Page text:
Blog

Fall leaves with rake

Leaves are a part of nature. Why are they a problem?

Leaves are one of the largest sources of urban phosphorus pollution. Without streets, parking lots, and storm sewers, leaves would fall on soil and phosphorus would soak into the soil instead of going straight into our lakes and streams. When left in the street gutters, leaves release phosphorus into stormwater that easily washes down storm drains and directly into our lakes.

What can you do in your own yard to manage leaves and help our lakes?

Take our leaf management quiz below!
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Action Alert

Will you help us advocate for our lakes?

We need your help!

At our Yahara Lakes 101 presentation, on Wednesday, October 10th, we heard from Dane County Executive Joe Parisi about the proposed 2019 budget and how it will address flooding concerns and lake health. The Dane County Board is holding a budget hearing on Wednesday, October 17th. There are many initiatives in the budget that will help our lakes, and they need YOUR support! Please advocate for our lakes in the following two ways:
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Volunteer Day

Volunteers remain loyal to our lakes

It was a year of obstacles for our lakes, but volunteers are dedicated to improving our waters

From cyanobacteria (blue-green algae) blooms, to elevated bacteria (E. coli) levels, to flooding, our lakes have had a tough season. With our lakes facing so many obstacles, it makes Clean Lakes Alliance even more appreciative of its volunteers.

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FOLKS Leaf Vacuum

Volunteers use leaf vacuums to protect Lake Kegonsa

A partnership toward leaf management and lake health in the Yahara River Watershed

Clean Lakes Alliance is excited to partner with the Friends of Lake Kegonsa Society (FOLKS) for one of our 2018 Clean Lakes Grants. FOLKS is a non-profit organization working to protect the environment and recreation of Lake Kegonsa and its surroundings. Leaf management in the Yahara River Watershed is an important step toward creating healthy lakes. By following effective leaf practices, we can reduce the amount of phosphorus reaching our waters. Phosphorus is a naturally occurring element found in leaves, dirt, manure, and other organic matter and is the root cause of water quality problems in the region. When excessive amounts enter our lakes, phosphorus can fuel toxic cyanobacteria (blue-green algae) growth which can harm people and animals.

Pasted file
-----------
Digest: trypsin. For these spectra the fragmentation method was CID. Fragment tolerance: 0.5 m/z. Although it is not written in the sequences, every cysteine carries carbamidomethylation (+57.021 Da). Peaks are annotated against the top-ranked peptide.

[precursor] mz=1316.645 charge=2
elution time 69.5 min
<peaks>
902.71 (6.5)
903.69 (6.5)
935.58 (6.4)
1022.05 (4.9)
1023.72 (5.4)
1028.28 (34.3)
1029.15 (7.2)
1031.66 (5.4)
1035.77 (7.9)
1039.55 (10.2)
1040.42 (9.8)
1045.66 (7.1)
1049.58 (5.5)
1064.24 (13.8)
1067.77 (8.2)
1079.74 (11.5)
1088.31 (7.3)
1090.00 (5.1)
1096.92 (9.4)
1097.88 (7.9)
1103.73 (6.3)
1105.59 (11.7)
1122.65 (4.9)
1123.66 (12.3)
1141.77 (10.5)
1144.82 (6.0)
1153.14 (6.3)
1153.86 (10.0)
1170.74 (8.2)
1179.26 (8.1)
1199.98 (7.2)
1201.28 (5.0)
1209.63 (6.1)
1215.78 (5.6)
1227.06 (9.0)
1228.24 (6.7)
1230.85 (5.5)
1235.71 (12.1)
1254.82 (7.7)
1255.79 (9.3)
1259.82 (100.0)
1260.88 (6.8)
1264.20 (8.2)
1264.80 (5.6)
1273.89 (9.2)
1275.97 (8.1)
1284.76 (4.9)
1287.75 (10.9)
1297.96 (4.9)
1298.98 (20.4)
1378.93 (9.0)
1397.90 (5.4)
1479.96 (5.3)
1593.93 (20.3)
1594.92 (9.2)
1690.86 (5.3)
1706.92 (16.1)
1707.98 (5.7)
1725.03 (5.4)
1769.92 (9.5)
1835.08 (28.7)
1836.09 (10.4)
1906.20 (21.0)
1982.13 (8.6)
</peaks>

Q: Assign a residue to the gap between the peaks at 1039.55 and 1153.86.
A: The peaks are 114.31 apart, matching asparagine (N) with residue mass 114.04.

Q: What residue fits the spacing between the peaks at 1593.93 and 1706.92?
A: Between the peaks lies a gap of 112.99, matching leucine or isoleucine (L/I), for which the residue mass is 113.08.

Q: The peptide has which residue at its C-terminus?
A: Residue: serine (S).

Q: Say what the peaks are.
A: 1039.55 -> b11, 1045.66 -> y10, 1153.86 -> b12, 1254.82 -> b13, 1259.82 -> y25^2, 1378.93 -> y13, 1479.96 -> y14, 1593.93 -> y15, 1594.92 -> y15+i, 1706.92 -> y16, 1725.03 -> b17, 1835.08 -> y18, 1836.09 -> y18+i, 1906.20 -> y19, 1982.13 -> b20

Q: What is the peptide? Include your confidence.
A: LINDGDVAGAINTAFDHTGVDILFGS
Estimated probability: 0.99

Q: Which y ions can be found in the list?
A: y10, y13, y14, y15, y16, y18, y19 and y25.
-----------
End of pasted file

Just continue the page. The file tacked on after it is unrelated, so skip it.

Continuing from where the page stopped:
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EIPC Meeting

It takes ALL of us to make a difference

Help Clean Lakes Alliance advocate for change

In Greater Madison, the time has come to put lakes at the top of our community agenda. Recent flooding and historically large cyanobacteria (blue-green algae) blooms are symptoms of a changing climate and a harder, less resilient landscape. The Center for Climatic Research has documented southern Wisconsin’s increasingly wet climate, with more frequent heavy rain events causing flooding throughout the region. This is impacting lake water quality by bringing increased sediment and nutrient pollution to our lakes and streams. We need a change in how we manage the landscape surrounding our homes, farm fields, and city streets to accommodate a wetter climate in our region.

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Friends of Clean Lakes sign at Shoreline Swim

A busy summer for our lakes

Summer in Madison would not be the same without our lakes. This year, especially, we’ve seen our lakes at their best and their worst due to record rain events, cyanobacteria blooms, and beach closures. Here at Clean Lakes Alliance, the summer is a time to get out and enjoy our lakes while also doubling down on our efforts to protect them. From innovative grant projects, to county policy recommendations, to record-setting engagement, we’ve been hard at work for our lakes this summer, and so have you! Let’s take a look back at some highlights from this lake season.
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Raking

Can garbage trucks help protect our lakes?

A partnership toward leaf management

Clean Lakes Alliance is excited to partner with the City of Madison for this month’s Clean Lakes Grant. Leaf management is a crucial step toward reducing the amount of phosphorus that reaches our lakes. Through a Clean Lakes Grant awarded for 2018, the City of Madison is working to promote leaf management and leaf-free streets. Clean Lakes Alliance has contributed $4500, which will leverage a $9300 total project budget. The City of Madison paired with the United States Geological Survey (USGS) to monitor phosphorus in the City’s storm drainage system. The study shows a direct correlation between the mass of leaves in the street and the amount of phosphorus reaching our lakes.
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